¶ 14 While most other states permit trial courts to consider a spouse's current or anticipated Social Security benefits in making an equitable distribution of marital assets, Illinois prohibits courts from giving any consideration to Social Security benefits when dividing marital property. In re Marriage of Crook, 211 Ill.2d 437, 449-50 (2004). According to our supreme court, considering Social Security benefits in dividing marital property would conflict with federal law, which prohibits the transfer or assignment of Social Security benefits. Id. at 443-53 (citing 42 U.S.C. § 407(a) (2000)). "A trial court dividing assets in a marital-dissolution proceeding should simply not give any consideration to federal social security benefits * * *." In re Marriage of Rogers, 352 Ill.App.3d 896, 898 (2004).

¶ 15 Pension benefits attributable to contributions made during marriage are considered marital property and subject to division upon dissolution of the marriage. 750 ILCS 5/503(b)(2) (West 2012); In re Marriage of Culp, 399 Ill.App.3d 542, 546 (2010). However, a different rule may apply when one party is receiving Social Security benefits and the other party participated in a pension system in lieu of Social Security. See Marriage of Crook, 211 Ill.2d at 452 (refusing to decide whether a spouse who participates in a pension system in lieu of Social Security should be treated similarly as the other spouse who receives Social Security benefits). Courts in other states have held that "a spouse who participates in a pension system in lieu of Social Security must be placed in a position similar to that of the other spouse whose Social Security benefits will be statutorily exempt from equitable distribution." Id. (citing In re Marriage of Kelly, 9 P.3d 1046 (Ariz. 2000), Walker v. Walker, 677 N.E.2d 1252 (Ohio Ct. App. 1996), and Cornbleth v. Cornbleth, 580 A.2d 369 (Pa. Super. Ct. 1990)).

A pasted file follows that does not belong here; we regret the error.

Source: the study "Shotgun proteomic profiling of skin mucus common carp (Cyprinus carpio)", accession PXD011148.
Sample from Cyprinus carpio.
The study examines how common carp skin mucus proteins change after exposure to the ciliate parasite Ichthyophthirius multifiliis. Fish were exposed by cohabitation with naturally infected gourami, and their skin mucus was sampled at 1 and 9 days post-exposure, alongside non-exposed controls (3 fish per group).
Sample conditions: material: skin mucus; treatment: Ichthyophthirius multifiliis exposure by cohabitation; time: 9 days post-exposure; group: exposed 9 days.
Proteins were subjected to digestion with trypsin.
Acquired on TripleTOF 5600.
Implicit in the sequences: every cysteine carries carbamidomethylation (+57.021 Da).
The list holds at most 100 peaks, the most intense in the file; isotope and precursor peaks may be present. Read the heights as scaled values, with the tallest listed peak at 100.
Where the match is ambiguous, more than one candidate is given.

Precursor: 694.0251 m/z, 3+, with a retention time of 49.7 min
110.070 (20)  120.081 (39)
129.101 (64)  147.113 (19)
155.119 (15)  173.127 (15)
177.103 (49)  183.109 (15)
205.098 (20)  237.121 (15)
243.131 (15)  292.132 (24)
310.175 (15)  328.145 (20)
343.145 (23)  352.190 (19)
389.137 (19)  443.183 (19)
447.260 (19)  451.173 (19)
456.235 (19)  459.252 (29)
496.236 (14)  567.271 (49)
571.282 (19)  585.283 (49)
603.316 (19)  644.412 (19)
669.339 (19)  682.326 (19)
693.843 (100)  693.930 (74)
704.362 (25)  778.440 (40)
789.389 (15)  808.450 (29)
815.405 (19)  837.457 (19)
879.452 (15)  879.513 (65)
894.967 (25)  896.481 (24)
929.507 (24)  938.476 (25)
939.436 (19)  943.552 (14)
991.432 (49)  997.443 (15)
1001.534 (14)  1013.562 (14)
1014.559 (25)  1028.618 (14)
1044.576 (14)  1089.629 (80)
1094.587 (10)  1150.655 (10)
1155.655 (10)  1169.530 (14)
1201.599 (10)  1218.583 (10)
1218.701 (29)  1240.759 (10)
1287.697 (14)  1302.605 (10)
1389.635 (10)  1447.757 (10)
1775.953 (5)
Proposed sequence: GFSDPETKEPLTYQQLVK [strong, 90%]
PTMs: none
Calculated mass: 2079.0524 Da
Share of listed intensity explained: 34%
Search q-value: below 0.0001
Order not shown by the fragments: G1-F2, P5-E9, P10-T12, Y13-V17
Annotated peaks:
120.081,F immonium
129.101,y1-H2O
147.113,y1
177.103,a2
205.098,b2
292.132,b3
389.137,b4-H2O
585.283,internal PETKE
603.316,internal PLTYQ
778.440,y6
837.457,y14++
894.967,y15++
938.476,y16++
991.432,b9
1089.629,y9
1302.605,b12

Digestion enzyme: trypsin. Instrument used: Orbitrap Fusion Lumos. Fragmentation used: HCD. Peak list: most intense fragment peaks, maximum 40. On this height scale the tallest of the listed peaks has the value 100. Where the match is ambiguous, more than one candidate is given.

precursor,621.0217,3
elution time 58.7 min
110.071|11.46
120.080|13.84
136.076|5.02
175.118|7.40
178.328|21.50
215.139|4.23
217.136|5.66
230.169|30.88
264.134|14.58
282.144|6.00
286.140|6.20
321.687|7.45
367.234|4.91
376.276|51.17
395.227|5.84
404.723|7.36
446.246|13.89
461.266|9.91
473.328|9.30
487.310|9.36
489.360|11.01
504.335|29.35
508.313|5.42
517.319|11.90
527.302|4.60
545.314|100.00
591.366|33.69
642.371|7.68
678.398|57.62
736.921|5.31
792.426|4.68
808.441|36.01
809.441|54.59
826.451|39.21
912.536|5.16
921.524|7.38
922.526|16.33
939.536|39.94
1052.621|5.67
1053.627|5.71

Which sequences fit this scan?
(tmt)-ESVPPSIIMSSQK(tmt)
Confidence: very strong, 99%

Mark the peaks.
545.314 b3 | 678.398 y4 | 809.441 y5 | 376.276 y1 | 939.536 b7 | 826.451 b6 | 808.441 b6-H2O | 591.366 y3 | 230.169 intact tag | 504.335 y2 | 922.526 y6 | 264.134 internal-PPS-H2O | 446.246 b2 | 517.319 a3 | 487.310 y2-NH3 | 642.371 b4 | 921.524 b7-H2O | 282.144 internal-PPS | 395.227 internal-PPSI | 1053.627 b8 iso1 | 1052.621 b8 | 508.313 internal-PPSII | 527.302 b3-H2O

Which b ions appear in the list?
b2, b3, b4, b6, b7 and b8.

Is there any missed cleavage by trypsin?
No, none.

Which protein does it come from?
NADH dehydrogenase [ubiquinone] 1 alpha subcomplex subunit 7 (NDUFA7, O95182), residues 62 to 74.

¶ 16 The intent and purpose of Social Security is to provide a source of income for retired persons. See Helvering v. Davis, 301 U.S. 619, 641 (1937) (Social Security Act was created "to save men and women from the rigors of the poor house as well as the haunting fear that such a lot awaits them when journey's end is near"). Similarly, the purpose of state-created pension systems, such as TRS, is to provide a stream of income to workers after they retire so that they can support themselves. See 40 ILCS 5/16-101 (West 2012) (TRS created to provide retirement annuities and other benefits for teachers, annuitants and beneficiaries); see also 40 ILCS 5/14-102 (West 2012) (purpose of State Employees' Retirement System of Illinois is "to provide an orderly means whereby aged or disabled employees may be retired from active service, without prejudice or hardship, and to enable employees to accumulate reserves for themselves and their dependents for old age, disability, death and termination of employment").